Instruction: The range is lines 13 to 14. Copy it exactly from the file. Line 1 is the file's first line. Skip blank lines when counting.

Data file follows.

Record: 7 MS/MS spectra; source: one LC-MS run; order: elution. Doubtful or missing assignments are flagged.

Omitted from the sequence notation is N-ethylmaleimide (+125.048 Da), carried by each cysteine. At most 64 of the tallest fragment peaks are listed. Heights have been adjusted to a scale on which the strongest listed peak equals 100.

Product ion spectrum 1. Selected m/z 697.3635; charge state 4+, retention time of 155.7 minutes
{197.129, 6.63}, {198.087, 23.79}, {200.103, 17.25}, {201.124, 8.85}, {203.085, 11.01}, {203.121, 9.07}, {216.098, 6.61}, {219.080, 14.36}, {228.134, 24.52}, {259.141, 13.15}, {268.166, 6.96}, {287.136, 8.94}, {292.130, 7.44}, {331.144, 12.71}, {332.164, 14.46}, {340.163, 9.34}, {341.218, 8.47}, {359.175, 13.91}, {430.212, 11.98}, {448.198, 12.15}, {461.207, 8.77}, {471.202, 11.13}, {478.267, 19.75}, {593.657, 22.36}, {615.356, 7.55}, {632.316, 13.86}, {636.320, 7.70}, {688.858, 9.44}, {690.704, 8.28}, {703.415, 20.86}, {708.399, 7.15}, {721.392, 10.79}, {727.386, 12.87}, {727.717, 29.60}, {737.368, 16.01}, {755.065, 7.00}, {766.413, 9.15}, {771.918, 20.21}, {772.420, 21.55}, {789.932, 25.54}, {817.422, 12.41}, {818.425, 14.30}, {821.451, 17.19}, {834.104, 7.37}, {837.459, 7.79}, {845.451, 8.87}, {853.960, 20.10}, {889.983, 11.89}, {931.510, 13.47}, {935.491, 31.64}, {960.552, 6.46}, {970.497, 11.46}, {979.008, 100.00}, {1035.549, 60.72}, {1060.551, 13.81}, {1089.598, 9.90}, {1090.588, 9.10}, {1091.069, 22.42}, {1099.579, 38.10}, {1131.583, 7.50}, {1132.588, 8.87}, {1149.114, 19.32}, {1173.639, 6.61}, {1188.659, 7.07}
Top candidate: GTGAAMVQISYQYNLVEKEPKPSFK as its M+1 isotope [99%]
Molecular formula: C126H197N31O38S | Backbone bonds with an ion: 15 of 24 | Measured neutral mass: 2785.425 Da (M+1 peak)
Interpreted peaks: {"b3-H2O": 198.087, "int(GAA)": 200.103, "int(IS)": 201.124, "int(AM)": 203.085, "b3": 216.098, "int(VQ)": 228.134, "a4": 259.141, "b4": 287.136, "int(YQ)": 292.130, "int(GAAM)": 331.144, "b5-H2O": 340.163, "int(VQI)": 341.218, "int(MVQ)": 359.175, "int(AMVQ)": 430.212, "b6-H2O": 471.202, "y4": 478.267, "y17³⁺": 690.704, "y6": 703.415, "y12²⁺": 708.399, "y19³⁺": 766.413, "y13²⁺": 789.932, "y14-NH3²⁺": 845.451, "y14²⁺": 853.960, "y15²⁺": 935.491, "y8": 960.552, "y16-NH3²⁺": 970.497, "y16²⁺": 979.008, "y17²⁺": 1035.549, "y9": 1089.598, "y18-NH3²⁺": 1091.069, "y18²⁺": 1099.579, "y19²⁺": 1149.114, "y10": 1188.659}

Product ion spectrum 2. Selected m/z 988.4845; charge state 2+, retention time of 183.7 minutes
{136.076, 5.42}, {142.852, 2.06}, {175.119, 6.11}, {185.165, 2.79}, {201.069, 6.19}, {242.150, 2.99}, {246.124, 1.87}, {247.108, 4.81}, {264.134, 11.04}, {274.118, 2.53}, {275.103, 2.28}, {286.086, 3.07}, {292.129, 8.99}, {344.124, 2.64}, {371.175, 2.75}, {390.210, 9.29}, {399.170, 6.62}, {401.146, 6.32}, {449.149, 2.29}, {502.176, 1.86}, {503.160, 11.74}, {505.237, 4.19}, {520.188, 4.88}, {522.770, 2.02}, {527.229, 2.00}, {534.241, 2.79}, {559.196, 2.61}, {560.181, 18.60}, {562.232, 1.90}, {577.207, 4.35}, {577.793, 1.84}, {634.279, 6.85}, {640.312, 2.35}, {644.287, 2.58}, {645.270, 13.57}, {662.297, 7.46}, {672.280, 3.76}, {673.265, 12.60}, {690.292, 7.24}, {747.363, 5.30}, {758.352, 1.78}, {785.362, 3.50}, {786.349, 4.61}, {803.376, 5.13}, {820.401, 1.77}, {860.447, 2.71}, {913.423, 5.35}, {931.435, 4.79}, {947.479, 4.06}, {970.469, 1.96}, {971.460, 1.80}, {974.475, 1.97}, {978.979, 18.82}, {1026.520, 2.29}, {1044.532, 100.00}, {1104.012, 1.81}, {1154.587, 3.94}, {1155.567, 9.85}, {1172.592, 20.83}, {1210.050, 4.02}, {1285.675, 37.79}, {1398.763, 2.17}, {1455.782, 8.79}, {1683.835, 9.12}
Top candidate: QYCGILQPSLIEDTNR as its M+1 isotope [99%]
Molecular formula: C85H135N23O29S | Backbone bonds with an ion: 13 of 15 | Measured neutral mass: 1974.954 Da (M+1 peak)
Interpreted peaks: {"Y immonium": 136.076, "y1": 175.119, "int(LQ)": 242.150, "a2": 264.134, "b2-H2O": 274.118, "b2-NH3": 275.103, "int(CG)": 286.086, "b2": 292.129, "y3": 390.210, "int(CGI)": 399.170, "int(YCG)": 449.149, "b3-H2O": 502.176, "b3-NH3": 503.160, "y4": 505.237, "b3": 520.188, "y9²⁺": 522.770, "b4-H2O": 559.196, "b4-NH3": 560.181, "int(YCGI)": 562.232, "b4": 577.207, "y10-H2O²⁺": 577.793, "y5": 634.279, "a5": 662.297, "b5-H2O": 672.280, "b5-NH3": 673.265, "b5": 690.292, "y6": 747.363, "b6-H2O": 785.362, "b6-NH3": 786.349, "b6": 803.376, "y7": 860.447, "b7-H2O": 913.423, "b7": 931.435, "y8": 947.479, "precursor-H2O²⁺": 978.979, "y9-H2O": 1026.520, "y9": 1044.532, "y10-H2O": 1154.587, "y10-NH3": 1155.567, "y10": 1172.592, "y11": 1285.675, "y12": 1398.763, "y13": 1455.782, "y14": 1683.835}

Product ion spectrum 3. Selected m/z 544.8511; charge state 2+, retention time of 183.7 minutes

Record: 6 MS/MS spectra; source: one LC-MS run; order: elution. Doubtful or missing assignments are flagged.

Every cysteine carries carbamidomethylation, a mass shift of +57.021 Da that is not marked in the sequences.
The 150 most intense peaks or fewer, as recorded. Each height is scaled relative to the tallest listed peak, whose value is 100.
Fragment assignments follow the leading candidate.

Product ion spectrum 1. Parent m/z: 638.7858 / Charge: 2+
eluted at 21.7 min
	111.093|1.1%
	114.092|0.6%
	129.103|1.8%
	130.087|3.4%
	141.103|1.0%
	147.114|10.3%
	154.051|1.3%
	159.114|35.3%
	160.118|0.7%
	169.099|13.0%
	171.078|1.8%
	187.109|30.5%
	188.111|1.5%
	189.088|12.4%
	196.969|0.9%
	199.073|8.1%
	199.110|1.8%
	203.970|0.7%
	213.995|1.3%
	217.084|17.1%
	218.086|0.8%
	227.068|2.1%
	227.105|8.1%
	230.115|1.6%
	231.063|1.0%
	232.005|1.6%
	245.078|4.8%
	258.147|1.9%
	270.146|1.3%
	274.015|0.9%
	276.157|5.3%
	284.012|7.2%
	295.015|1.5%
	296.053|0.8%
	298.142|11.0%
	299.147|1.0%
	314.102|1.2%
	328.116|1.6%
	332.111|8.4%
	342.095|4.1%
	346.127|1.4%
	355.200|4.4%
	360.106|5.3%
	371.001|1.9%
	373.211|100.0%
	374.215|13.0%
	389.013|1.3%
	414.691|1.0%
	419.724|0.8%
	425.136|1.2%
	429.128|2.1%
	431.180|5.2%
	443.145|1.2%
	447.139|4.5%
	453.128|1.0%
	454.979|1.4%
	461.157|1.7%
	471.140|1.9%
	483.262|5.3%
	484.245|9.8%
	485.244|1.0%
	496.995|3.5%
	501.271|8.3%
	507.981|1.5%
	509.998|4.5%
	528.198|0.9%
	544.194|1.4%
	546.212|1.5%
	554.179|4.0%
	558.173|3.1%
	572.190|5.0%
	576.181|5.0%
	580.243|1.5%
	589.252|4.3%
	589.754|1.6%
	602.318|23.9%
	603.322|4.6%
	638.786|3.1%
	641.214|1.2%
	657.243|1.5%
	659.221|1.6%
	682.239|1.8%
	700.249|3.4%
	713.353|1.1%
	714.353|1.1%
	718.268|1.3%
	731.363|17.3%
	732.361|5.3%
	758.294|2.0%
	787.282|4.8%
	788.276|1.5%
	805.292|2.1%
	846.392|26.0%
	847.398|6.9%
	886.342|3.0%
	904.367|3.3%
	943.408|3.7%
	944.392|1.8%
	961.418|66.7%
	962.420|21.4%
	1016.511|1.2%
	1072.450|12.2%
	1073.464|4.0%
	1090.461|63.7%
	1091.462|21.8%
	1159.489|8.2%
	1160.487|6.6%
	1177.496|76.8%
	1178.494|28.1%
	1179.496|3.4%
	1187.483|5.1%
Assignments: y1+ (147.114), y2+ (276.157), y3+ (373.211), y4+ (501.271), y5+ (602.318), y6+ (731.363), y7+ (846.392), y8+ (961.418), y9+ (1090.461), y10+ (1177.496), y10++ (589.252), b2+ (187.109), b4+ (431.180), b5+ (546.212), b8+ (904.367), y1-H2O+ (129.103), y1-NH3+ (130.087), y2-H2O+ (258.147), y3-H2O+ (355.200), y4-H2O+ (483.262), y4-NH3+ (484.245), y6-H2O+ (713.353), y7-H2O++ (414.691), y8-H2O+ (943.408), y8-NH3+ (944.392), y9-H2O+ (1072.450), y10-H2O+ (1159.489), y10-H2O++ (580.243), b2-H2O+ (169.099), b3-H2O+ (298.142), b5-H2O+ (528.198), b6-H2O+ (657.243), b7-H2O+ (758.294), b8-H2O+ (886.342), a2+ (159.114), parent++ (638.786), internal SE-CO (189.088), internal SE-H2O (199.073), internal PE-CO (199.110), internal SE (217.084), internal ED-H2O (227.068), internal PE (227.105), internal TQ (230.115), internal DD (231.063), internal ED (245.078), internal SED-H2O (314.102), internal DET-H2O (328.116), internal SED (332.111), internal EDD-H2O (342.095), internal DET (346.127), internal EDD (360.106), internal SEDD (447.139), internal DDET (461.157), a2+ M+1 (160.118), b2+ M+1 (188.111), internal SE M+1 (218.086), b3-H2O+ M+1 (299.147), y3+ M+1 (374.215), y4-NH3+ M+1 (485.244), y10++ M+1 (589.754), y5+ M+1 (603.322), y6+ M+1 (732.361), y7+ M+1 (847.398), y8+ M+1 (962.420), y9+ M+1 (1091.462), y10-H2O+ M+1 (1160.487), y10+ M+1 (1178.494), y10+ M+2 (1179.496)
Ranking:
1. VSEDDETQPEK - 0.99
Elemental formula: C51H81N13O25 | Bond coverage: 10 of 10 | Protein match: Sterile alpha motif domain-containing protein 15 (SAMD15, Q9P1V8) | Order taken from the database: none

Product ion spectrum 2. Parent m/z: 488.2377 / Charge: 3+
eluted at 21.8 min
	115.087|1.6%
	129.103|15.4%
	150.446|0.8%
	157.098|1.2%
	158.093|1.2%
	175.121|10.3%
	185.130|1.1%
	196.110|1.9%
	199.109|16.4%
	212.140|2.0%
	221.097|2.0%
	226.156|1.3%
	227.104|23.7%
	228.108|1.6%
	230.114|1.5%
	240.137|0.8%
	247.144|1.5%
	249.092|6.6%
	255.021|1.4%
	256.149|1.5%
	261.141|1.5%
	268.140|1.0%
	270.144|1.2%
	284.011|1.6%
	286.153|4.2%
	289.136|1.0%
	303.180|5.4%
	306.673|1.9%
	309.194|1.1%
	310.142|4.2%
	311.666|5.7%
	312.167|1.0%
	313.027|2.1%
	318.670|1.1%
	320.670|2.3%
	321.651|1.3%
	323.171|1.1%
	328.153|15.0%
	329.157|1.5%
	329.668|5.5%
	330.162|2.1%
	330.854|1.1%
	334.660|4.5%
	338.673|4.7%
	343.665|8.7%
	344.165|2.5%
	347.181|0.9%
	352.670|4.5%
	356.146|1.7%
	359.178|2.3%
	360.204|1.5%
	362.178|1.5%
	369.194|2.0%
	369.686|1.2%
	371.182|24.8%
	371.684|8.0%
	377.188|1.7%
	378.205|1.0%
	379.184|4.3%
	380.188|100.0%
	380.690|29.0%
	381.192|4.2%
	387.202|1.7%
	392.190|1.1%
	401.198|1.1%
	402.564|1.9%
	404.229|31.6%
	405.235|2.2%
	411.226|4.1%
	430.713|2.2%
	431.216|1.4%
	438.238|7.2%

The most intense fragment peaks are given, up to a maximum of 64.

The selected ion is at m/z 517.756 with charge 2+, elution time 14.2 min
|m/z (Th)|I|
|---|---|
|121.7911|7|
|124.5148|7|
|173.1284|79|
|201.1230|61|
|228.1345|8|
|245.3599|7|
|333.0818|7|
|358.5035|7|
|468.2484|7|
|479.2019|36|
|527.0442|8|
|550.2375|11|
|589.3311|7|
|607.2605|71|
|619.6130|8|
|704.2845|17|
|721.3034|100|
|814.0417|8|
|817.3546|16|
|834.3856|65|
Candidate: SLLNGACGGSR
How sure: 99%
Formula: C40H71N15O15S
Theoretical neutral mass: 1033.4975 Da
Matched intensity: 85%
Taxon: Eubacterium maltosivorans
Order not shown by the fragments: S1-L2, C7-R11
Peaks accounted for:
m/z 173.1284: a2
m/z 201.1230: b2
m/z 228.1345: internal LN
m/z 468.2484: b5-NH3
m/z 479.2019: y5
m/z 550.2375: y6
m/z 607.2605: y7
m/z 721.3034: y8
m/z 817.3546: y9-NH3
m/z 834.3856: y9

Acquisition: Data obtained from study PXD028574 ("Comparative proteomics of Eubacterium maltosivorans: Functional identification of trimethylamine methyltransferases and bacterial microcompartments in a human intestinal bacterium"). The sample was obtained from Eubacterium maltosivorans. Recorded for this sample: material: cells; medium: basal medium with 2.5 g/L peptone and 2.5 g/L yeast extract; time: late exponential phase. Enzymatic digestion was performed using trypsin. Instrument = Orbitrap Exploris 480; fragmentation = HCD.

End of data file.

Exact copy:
Product ion spectrum 3. Selected m/z 544.8511; charge state 2+, retention time of 183.7 minutes

Record: 6 MS/MS spectra; source: one LC-MS run; order: elution. Doubtful or missing assignments are flagged.